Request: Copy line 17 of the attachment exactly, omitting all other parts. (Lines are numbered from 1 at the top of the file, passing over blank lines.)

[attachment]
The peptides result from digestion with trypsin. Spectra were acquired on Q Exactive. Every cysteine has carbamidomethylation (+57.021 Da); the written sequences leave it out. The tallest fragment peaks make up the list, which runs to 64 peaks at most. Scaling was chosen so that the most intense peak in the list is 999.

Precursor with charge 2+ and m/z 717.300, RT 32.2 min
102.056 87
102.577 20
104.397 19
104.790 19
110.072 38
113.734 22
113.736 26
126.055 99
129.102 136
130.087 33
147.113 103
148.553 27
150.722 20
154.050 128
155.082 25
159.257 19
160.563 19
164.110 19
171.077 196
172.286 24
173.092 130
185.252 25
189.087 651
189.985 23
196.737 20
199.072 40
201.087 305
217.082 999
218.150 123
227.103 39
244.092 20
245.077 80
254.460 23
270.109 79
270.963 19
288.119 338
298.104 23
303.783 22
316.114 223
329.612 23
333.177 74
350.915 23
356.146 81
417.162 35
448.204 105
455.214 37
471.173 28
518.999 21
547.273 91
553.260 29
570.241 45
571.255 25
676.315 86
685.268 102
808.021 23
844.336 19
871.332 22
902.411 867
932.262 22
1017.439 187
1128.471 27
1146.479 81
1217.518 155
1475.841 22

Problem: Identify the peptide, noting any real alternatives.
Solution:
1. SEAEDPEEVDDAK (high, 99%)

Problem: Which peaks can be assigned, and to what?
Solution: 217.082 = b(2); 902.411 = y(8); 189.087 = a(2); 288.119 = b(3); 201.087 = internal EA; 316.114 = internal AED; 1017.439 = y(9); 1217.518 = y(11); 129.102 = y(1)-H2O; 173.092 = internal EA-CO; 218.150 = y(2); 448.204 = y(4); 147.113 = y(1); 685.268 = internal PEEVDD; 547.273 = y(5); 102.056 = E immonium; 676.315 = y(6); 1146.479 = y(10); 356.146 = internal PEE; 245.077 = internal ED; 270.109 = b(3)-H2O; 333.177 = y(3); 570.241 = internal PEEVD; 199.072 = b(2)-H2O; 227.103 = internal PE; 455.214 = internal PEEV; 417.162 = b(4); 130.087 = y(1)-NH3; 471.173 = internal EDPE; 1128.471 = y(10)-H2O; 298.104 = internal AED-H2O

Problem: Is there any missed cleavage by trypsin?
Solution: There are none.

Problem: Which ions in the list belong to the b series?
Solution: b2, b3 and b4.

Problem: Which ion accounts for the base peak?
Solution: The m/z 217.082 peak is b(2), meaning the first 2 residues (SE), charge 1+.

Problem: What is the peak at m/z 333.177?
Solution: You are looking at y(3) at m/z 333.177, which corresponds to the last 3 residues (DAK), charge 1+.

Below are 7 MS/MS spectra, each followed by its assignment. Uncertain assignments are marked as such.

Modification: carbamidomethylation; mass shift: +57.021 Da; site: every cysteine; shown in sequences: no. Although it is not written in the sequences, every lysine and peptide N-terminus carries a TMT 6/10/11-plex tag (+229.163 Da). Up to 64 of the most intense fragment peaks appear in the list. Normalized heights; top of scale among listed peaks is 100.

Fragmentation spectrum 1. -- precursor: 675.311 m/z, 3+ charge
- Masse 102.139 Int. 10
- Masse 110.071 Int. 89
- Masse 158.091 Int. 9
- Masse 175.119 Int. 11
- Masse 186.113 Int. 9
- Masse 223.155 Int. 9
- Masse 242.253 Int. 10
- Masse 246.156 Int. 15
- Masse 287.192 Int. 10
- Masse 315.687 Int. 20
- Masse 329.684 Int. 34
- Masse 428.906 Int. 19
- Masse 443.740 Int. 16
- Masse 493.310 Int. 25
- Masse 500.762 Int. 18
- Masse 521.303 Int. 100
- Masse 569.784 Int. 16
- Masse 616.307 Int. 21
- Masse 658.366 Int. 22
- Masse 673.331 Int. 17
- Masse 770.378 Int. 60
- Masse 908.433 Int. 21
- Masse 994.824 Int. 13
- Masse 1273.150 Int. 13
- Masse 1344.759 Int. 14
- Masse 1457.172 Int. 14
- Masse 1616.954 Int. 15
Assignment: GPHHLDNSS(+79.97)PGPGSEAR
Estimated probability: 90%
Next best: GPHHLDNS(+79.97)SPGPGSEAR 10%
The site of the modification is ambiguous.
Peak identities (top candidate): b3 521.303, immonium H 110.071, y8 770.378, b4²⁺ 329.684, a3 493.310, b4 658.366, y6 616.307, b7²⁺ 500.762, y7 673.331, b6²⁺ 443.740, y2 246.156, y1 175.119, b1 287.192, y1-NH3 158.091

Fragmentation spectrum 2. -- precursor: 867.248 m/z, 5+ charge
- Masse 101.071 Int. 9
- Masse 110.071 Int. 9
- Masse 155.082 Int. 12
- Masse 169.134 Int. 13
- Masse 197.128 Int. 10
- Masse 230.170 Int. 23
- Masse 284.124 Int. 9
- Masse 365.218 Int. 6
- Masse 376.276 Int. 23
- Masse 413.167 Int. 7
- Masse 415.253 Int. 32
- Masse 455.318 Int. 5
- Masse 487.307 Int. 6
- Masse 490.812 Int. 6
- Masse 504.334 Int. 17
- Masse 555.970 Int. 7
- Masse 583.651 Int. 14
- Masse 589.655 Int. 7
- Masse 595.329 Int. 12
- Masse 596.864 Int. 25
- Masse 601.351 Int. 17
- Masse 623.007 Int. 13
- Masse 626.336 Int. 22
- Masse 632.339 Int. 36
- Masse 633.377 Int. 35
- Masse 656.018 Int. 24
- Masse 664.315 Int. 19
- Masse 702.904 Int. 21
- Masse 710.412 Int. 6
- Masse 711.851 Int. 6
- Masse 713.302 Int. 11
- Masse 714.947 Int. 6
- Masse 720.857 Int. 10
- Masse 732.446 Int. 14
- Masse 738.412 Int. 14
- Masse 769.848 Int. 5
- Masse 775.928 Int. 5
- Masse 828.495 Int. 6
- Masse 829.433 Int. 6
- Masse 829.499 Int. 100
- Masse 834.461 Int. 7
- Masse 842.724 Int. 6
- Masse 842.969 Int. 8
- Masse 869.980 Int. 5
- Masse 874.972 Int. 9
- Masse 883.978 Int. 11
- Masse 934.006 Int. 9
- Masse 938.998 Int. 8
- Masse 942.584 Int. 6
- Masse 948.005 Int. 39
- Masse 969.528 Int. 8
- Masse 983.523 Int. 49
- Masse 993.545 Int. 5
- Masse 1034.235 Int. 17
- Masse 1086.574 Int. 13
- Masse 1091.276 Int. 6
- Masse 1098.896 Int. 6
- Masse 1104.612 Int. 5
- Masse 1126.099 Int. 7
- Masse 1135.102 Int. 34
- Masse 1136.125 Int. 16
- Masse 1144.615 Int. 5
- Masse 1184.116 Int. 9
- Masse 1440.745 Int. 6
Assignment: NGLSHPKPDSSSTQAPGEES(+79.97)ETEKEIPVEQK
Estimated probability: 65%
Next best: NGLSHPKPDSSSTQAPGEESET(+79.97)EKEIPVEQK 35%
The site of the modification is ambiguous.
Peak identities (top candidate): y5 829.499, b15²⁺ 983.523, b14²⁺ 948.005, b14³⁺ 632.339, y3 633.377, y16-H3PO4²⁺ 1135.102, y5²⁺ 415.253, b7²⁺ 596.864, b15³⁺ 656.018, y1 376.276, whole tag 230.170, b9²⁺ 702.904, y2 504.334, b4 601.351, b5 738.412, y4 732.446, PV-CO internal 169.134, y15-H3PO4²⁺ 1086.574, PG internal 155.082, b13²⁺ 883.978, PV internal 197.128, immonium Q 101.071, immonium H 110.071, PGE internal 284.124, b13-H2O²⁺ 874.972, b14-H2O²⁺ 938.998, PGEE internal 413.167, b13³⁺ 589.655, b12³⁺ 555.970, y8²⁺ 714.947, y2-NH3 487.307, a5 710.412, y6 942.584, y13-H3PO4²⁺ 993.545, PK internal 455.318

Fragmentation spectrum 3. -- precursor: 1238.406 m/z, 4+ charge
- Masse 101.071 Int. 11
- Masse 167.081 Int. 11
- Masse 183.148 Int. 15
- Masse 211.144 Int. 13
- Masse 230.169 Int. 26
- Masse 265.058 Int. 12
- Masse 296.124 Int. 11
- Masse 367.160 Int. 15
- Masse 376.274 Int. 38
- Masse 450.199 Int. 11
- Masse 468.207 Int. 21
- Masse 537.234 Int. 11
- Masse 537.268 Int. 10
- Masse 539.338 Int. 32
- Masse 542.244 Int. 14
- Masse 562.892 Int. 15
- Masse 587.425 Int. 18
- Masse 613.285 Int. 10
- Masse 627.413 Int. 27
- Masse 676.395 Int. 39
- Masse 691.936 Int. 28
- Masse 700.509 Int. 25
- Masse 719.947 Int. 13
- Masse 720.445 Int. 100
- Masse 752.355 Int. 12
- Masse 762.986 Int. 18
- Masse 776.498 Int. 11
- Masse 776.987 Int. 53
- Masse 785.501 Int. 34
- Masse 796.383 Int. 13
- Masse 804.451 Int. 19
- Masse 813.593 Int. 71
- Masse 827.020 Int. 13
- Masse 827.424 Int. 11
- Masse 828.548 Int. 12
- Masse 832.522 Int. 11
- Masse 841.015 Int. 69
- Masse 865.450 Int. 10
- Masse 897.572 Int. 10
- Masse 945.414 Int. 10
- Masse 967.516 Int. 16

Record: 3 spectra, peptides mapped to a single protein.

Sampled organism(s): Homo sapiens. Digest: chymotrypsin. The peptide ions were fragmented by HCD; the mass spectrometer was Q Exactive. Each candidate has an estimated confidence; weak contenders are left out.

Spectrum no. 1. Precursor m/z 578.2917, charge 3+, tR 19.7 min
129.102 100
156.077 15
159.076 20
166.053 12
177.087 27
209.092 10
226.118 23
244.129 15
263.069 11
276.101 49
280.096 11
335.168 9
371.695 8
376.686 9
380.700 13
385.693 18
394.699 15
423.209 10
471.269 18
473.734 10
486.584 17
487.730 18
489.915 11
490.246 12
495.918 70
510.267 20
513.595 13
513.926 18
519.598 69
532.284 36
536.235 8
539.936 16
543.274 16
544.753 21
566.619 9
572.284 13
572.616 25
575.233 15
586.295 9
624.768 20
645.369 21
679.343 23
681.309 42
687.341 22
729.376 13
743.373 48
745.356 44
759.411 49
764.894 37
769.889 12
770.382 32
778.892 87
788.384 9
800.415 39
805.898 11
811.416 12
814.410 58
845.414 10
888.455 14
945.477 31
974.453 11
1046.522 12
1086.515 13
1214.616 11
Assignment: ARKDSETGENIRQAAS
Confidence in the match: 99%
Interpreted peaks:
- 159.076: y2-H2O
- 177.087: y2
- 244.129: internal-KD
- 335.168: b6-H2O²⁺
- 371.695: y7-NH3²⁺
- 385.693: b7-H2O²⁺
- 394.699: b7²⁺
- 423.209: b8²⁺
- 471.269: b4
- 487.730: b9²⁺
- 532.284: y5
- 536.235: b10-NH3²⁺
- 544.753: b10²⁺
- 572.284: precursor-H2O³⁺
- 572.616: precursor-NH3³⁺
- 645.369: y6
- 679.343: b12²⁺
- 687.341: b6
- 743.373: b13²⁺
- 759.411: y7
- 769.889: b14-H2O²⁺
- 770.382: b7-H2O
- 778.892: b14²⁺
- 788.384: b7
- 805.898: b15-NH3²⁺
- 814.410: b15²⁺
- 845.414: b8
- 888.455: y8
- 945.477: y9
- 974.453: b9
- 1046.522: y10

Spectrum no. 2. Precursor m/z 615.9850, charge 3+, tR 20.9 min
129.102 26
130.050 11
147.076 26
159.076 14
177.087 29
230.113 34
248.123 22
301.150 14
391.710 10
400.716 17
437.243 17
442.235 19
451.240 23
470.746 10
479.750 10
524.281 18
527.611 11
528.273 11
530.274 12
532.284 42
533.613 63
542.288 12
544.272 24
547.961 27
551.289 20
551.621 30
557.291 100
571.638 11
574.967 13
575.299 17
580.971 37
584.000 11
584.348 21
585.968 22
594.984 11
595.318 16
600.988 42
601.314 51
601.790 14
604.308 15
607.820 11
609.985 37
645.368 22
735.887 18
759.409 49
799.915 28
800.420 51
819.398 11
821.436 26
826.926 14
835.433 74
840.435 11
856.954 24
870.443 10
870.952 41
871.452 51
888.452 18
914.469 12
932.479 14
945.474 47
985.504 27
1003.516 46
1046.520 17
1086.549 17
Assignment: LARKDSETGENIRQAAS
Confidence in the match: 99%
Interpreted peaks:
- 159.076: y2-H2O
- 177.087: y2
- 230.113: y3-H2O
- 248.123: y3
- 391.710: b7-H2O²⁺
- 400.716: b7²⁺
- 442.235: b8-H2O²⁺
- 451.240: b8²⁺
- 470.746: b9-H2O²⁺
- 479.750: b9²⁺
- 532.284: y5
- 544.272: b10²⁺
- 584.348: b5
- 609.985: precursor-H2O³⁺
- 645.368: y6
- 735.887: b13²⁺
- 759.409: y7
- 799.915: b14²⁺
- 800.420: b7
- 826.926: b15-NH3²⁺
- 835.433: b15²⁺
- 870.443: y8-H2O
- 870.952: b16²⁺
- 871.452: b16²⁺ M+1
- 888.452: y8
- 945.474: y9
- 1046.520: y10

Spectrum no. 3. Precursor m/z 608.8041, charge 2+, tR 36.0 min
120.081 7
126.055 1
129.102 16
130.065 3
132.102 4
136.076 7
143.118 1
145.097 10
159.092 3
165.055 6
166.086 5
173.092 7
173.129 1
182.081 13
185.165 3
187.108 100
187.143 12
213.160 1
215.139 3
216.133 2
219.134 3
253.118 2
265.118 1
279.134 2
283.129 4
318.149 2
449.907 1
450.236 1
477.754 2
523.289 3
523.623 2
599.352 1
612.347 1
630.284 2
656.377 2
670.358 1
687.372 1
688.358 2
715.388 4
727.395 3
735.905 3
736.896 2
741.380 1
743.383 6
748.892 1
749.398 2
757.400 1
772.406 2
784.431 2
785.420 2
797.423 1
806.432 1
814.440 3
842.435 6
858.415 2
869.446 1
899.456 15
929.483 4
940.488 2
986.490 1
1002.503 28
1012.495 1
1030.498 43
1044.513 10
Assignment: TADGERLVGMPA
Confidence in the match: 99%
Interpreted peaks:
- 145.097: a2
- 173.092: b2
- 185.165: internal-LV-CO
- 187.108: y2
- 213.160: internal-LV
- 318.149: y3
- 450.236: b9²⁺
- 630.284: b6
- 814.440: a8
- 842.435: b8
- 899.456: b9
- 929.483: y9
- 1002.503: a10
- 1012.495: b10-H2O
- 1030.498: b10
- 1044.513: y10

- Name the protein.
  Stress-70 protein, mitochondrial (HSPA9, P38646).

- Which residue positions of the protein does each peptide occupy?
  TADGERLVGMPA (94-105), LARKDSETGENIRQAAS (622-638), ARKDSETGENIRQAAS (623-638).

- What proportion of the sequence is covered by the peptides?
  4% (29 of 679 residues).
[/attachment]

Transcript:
155.082 25